Section 4: Planning

Company planning

Together with the following, the output of the risk assessment will help develop the ship’s voyage plan:

  • Regular review of the threat and risk assessments. Plans should be updated as necessary.
  • Review of the Ship Security Assessment (SSA), Ship Security Plan (SSP) and Vessel Hardening Plan (VHP).
  • Guidance to the Master about the recommended route, updated plans and requirements for group transits and national convoys.
  • Company mandated Ship Protection Measures (SPM).
  • Due diligence of Private Maritime Security Companies (PMSCs) for the possible use of PCASP.
  • Companies should consider the placement of hidden position transmitting devices as one of the first actions of hijackers is to disable all visible communication and tracking devices and aerials.
  • Review of company manning requirements. Consider disembarking of non- essential crew.
  • Crew training plans.

Information security

To avoid critical voyage information falling into the wrong hands the following is advised:

  • Communications with external parties should be kept to a minimum, with close attention paid to organising rendezvous points and waiting positions.
  • Email correspondence to agents, charterers and chandlers should be controlled and information within the email kept concise, containing the minimum that is contractually required.10

Ship Master’s Planning

Security is a key part of any voyage plan.

Prior to entering the Voluntary Reporting Area

  • Obtain the latest threat information.
  • Check the latest NAVAREA warnings and alerts.
  • Implement VRA/MSCHOA vessel registration and reporting requirements as highlighted in section 6 and annexes D and E.
  • If used, confirm PCASP embarkation plan.
  • Confirm propulsion can operate at full speed.

Prior to entering the High Risk Area

  • Implement security measures in accordance with the SSP.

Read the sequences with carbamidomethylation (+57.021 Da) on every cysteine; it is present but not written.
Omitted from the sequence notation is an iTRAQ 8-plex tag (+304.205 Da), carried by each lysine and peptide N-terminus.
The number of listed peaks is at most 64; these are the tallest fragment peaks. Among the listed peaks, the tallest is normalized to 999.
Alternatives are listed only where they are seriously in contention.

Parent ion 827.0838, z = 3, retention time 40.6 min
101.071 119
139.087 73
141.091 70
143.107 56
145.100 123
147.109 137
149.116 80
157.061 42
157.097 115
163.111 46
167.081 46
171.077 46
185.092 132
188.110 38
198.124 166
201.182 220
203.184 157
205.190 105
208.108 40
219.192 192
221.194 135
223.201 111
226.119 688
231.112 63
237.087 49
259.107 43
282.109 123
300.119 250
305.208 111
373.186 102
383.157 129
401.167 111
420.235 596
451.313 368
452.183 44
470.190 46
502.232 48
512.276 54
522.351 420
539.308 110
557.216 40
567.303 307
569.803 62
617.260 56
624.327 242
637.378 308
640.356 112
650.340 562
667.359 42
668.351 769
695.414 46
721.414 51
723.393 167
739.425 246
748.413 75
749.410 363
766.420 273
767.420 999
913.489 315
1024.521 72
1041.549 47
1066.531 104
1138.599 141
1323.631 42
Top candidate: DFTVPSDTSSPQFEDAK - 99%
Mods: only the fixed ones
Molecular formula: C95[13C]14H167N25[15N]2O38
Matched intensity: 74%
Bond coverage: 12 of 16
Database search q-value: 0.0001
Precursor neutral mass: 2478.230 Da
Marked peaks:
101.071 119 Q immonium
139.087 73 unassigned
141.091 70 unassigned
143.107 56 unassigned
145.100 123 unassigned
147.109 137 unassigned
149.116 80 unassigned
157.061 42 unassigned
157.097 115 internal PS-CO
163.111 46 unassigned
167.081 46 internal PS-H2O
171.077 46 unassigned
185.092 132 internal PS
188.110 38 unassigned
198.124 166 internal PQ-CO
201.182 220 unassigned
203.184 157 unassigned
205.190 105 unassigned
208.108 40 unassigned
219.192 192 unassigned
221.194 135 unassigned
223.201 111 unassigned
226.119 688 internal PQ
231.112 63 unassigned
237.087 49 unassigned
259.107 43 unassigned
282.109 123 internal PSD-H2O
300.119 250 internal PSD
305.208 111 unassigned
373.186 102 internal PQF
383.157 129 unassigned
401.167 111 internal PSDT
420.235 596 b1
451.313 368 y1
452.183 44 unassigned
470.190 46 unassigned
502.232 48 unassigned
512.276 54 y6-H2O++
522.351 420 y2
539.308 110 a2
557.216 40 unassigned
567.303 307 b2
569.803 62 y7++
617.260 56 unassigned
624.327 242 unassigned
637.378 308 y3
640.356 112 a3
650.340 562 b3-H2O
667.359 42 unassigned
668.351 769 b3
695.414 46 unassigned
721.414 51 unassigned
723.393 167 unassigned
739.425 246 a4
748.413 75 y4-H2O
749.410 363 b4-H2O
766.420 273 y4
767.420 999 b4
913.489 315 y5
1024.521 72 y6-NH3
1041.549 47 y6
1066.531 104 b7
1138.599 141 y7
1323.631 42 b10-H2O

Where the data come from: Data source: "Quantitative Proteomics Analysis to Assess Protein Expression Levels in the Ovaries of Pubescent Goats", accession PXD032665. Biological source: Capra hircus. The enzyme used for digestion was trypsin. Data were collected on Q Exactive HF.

Brief crew and conduct drills

The crew should be fully briefed on the preparations and drills should be conducted with the SPM in place. The plan should be reviewed and all crew briefed on their duties, including familiarity with the alarm that signals an attack, an all-clear situation and the appropriate response to each. The drills should test:

  • The SPM, including testing the security of all access points.
  • Lock down conditions, including crew safety considerations.
  • The bridge team’s security knowledge.
  • The crew’s understanding of any different actions required in the event of a pirate attack compared to other types of attack.

Other considerations

  • Prepare and test an emergency communication plan. Masters are advised to prepare an emergency communication plan, to include all essential emergency contact numbers (see annex A) and prepared messages, which should be at hand or permanently displayed near all external communications stations including safe muster point and/or the citadel. Communication devices and the Ship Security Alert System (SSAS) should be tested.
  • Define the ship’s Automatic Identification System (AIS) policy. It is recommended that AIS should remain switched on throughout passages through passages through the VRA and HRA, to ensure militaries can track the ship, but restrict data to ship’s identity, position, course, speed, navigational status and safety related information.
  • Reschedule planned maintenance on voyage critical equipment for transit of an HRA.

On entering the High Risk Area

  • Submit ship reports as highlighted in section 6 and annexes D and E.
  • Monitor latest threat information.
  • Ensure all access points are limited and controlled.
  • Avoid drifting, waiting, anchoring and slow steaming, particularly in the MSTC.
  • Minimise use of VHF and use email or a secure satellite telephone instead. Where possible only answer known or legitimate callers on the VHF, bearing in mind that imposters are possible.